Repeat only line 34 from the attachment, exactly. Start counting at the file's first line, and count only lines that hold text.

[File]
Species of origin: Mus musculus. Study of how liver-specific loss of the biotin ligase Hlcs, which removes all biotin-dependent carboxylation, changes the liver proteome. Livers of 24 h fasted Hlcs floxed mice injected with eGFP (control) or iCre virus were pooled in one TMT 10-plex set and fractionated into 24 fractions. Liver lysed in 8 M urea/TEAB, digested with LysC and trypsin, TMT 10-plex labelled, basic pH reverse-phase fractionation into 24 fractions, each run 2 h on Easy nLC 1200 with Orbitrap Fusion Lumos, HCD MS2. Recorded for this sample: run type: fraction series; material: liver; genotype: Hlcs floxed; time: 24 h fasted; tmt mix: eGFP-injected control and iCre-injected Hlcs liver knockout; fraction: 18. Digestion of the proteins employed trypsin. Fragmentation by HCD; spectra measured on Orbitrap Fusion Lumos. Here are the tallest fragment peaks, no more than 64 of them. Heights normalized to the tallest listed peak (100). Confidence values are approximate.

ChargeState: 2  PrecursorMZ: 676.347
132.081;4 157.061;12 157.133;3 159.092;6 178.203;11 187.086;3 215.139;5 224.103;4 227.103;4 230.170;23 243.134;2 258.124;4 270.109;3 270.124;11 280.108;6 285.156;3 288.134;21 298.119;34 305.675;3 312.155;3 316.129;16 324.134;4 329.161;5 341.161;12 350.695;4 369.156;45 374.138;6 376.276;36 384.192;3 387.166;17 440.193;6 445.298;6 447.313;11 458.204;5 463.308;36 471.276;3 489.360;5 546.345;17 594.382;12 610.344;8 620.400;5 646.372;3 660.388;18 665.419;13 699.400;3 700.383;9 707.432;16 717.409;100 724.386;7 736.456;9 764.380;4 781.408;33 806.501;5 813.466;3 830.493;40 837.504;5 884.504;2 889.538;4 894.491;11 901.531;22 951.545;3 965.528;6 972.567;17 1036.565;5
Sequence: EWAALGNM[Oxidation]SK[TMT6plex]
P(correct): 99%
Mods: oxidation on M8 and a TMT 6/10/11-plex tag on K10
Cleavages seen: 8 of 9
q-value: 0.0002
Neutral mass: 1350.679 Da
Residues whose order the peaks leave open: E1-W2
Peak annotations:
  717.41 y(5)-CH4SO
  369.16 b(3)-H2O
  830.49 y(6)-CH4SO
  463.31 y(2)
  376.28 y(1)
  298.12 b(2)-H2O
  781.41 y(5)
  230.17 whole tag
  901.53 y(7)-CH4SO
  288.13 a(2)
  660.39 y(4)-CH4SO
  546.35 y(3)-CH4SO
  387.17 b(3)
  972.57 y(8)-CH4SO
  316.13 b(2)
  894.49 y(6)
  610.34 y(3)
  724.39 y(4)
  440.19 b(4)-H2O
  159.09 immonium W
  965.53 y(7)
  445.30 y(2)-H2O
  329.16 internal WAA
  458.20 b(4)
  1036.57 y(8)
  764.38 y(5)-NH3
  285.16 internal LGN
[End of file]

  329.16 internal WAA